Tag: Yoon Ha Lee


Review – Revenant Gun

Posted 8 July, 2019 by Nikki in Reviews / 0 Comments

Cover of Revenant Gun by Yoon Ha LeeRevenant Gun, Yoon Ha Lee

I don’t know how to review this book! The first thing to say is that it’s a beautiful conclusion to some of the character arcs and questions, while leaving a big wide universe full of questions, and a history full of things to unpick as well. I’m sure I won’t understand everything until I read it again, and I could probably benefit from reading it again right away. So many things answered, so many new questions… gah!

It’s hard to give a precis of this book since it’s so strongly following the first two, so I won’t try. I definitely don’t recommend it as any kind of starting point: I think that would be a miserable idea, and unnecessarily annoying to anyone who could just pick up Ninefox Gambit and start there. It continues to make me feel in ways I don’t expect, to surprise me in how things work out while making them feel perfectly in tune, and it continues to have dozens of small moments that delight me — witness my expression when it mentions that Mikodez crochets, for instance.

It’s also delightfully queer, both in gender roles and in sexual roles, and it’s a delight that it’s so brazen about that. There are no apologies.

I enjoyed it greatly, and if it isn’t my vote for Best Novel in the Hugos I’ll be surprised; I will also give this my vote for Best Series. It’s not that it has no flaws, but if I tried to name them I couldn’t right now; I enjoyed it fully, and am glad I read it.

Rating: 4/5

Tags: , , ,

Divider

Review – Raven Stratagem

Posted 13 June, 2019 by Nikki in Reviews / 0 Comments

Cover of Raven Stratagem by Yoon Ha LeeRaven Stratagem, Yoon Ha Lee

I’ve made the mistake of waiting too long to review this after finishing my reread, and I’m not sure I have much more to add than the first time. And to describe the basic outline of the book is in many ways to spoil the experience of reading it: I think the best way to experience this for the first time is probably to go in knowing nothing more than you’ve been told in Ninefox Gambit, and then hang on for a wild ride. You’re almost certainly going to be wrong about some things, and that’s part of the cleverness of it.

I did also enjoy reading it a second time, knowing everything that happens from before, though. Firstly, because there’s so much to analyse, to notice, to figure out in terms of clues you missed before and sly references, foreshadowing… Raven Stratagem is really rich in that, and it’s rewarding as a reread for that reason — not just for pure enjoyment (though that’s the only reason one should ever need) but also to fully appreciate what’s going on.

I feel like even bringing up aspects of characters I liked and why would be too much info for the spoiler-phobic, so I won’t say anything beyond: oh and possibly gah my heart.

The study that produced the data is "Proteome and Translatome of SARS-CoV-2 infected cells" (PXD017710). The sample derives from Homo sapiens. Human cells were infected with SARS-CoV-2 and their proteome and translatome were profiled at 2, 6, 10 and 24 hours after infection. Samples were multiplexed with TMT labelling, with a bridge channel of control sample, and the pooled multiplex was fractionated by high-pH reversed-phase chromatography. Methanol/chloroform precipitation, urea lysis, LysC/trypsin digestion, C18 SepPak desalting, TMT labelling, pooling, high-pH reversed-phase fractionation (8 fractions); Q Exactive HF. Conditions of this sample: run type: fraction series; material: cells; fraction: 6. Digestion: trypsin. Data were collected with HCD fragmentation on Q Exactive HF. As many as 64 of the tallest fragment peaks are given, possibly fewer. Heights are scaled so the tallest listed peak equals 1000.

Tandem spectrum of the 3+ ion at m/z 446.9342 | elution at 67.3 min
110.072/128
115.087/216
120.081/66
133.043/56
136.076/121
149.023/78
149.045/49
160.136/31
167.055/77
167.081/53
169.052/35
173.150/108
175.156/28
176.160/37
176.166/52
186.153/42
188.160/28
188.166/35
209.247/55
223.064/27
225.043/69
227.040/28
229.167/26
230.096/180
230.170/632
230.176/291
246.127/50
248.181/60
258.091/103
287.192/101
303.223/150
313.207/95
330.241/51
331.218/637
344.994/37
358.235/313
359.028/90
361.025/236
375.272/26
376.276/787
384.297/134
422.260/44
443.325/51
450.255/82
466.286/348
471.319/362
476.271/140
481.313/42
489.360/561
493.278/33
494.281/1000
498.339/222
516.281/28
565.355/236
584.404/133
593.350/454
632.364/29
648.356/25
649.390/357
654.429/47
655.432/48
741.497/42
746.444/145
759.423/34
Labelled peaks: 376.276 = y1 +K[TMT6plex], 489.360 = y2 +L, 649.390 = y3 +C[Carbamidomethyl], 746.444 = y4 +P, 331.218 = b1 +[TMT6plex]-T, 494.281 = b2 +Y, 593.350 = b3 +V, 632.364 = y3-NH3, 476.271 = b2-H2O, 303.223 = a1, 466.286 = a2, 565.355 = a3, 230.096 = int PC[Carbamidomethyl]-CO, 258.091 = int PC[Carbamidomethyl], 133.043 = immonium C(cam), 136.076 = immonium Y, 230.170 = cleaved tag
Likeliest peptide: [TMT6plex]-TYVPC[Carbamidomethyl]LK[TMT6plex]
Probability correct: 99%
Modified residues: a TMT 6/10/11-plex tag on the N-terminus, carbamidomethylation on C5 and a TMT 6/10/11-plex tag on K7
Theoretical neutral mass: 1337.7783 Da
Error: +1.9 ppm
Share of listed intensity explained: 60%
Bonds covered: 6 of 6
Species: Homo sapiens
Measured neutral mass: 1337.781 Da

Finally, as a kind of in-joke for readers of this book: would you wear a scarf knitted by Mikodez? I totally would. The risk of it strangling me would be worth it.

Rating: 5/5

Tags: , , ,

Divider

Review – Ninefox Gambit

Posted 21 April, 2019 by Nikki in Reviews / 7 Comments

Cover of Ninefox Gambit by Yoon Ha LeeNinefox Gambit, Yoon Ha Lee

When I first read this, I was initially put off by the discussion of math. It took me probably too long to get past the fact that my enemy numbers was being discussed, and to understand that this is math-enabled magic, at heart. (This may bother people looking for hard SF, but as far as I know it’s true: the math, which is discussed in relatively little detail, causes effects in the physical worldthrough unspecified physics. It’s magic.)

So start again: this is magic in space. Kel Cheris, an officer in the Kel army, is fighting to uphold the Calendar; the Calendar governs what magic will function, and is founded on math and various “remembrances”, aka ritual tortures. Cheris is a little odd for a Kel: where most of her fellow soldiers can only use canonical formations and are not very adaptable, she has the ability to think outside the box. She can make the magic work in different, heretical calendars… which is why she’s first somewhat disgraced (because what she did was itself heretical) and then tapped to answer a serious problem with calendrical warfare. Her solution is an old, old weapon: what amounts to the ghost of a Kel general who, once upon a time, went mad and slaughtered countless people.

It turns out that to use the general, Jedao, you have to “anchor” him, and Cheris is chosen as the anchor — the only person who can hear what he has to say, relay his advice, and also put him back in the box if he shows any signs of going mad again.

What could possibly go wrong.

Reading this again was delightful, because I can see more of the machinations and more of people’s motivations. Jedao remains a delight to me, and a perfect combination with Cheris’ skills — and as someone who can’t read a simple number without stumbling, I can definitely cheer for a dyscalculic general who is a splendid tactician. (I did love the distinction between a strategist and tactician, as far as long-term thinking goes. That comment comes fairly early, and then — well, judge for yourself whether Jedao is a tactician, a strategist, or both.)

I think Yoon Ha Lee has done an amazing job at creating characters who are deeply, fatally flawed, partially due to the situation they’ve found themselves in — the Hexarchate is also deeply, fatally flawed — and who are also very conscious of it, very conscious of the shortcomings of the system they’re embedded in. There’s so much I could talk about in these books, about the Hexarchate, about the Kel specifically, about the way the characters interact… I haven’t touched on nearly everything I love.

Suffice it to say, I loved this book all over again and more.

Rating: 5/5

Tags: , , ,

Divider